The octopus was the inspiration: Researchers have developed a system through which medications that previously had to be injected can be administered via the oral mucosa. A small suction cup gently stretches the tissue and, in combination with a natural loosening substance, makes it permeable to difficult-to-move active ingredients. The concept is easy to use, well tolerated and effective, as shown by previous tests on animals and humans. In collaboration with industry partners, the team now wants to bring the practical medication suction cups onto the market as quickly as possible.
Tablets can simply be washed down with a little water and the active ingredients are then absorbed through the digestive system. Unfortunately, this convenient dosage form does not work with many modern active ingredients: more and more drugs are being developed that consist of relatively large molecules such as peptides that do not pass into the blood or are broken down in the digestive tract. Therefore they have to be administered via the unpleasant and complicated form of injection. Plaster systems with tiny needles for administration or special nasal sprays have already been developed. However, the effectiveness, tolerability and practicality of these concepts have so far left much to be desired. The concept developed by a team from the Swiss Federal Institute of Technology in Zurich (ETH) can now apparently score points in these aspects.
As first author Zhi Luo reports, the development of the suction cup concept began with a dinner in which half a peppercorn stuck to the mucous membrane in his oral cavity. This gave him the idea that it might be possible to attach an object to the inside of the cheeks, which could then transfer active ingredients through the mucous membrane into the circulatory system. He and his colleagues ultimately looked to the octopus for inspiration. The suction cups of these marine animals can attach themselves very effectively to slippery and flexible surfaces. In addition, this creates a negative pressure, which can lead to increased permeability of the tissue sucked in. But from the idea to the first prototype, there were still a few problems that had to be solved.
Sucked in and gently softened
The biggest challenge was finding the right shape for the suction cup: “We had to determine what geometry and how much negative pressure is necessary so that the suction cup sticks to the cheek mucosa and stretches it enough without damaging it,” says Co-author David Klein Cerrejon. The researchers created various versions using 3D printing from elastomer materials and tested them on the cheek mucous membranes of pigs. Ultimately, a suction cup about one centimeter wide and six millimeters high made of the soft material, which has no health problems, turned out to be optimal. A patient can easily press it against the cheek mucosa with two fingers. The resulting negative pressure causes the mucous membrane to stretch and become more permeable to an active ingredient that is located in the dome-shaped cavity of the suction cup.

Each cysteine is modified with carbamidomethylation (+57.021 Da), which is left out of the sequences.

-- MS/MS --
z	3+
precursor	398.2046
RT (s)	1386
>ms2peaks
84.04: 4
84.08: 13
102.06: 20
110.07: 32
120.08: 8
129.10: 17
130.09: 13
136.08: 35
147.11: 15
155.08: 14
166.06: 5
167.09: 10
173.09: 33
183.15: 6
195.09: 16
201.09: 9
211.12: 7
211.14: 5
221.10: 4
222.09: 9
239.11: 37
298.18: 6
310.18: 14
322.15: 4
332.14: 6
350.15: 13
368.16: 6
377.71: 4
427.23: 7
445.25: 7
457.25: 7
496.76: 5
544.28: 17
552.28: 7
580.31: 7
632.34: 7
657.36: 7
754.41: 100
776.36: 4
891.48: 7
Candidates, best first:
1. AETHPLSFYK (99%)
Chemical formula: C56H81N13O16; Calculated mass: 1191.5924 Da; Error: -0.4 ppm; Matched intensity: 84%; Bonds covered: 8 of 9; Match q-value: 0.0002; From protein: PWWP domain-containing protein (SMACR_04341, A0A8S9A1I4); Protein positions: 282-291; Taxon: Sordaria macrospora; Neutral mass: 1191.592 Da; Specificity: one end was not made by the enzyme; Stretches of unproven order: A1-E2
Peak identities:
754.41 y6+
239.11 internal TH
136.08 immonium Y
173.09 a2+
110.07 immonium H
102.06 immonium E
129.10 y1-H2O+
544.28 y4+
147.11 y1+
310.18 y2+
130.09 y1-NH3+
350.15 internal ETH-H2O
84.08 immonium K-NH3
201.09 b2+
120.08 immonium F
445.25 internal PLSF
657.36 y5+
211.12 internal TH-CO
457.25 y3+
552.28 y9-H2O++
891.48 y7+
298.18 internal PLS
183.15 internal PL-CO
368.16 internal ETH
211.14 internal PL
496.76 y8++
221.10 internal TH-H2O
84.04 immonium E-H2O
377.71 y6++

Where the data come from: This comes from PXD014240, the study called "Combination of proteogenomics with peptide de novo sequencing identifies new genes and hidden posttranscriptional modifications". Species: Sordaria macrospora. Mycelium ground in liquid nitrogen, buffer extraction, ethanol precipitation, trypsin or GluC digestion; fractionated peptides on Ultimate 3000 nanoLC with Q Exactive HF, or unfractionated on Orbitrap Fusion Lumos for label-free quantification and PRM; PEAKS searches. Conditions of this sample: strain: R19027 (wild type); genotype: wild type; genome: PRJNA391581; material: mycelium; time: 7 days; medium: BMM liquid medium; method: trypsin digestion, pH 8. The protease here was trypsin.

But as it turns out, this is not quite enough to effectively transfer substances into the blood vessels. But as experiments have shown, this can be improved quite easily by adding a substance that loosens the cell membranes. “It turned out that natural and endogenous substances are ideal for this task,” says Klein Cerrejon. Specifically, it was shown that the substance sodium taurocholate can gently help the active ingredient penetrate from the dome of the suction cup into the deeper tissue layers of the stretched mucous membrane. The scientists emphasize that the system can be used to administer many different drugs.
On the way to market readiness
The team has already tested the extent to which the concept delivers what it promises on dogs whose cheek mucosa is similar to that of humans. This demonstrated problem-free tolerability and effective transfer of the test substance used within just a few minutes. “We saw from blood samples that the suction cup effectively transports the drug into the dogs’ bloodstream,” says Klein Cerrejon. The researchers have already tested the suction cup on 40 volunteers without filling. As it turned out, they were able to attach the suction cup without any problems and it remained firmly attached to the inside of the cheeks until they removed it again after 30 minutes. Most test subjects stated that they would much prefer the new form of administration to an injection, the developers report.
After further clinical tests, they now want to bring the concept to market maturity as quickly as possible. Pharmacist Nevena Paunović from ETH is in charge of this: “We already have a prototype and a technology that is already patented. The next step is to produce the suction cup so that it meets current pharmaceutical regulations.” Finally, she once again emphasizes the potential: “It is a completely new method of administering drugs that could save millions of people the painful or unpleasant experience of an injection,” says Paunović.
Source: Swiss Federal Institute of Technology Zurich, specialist article: Science Translational Medicine, doi: 10.1126/scitranslmed.abq1887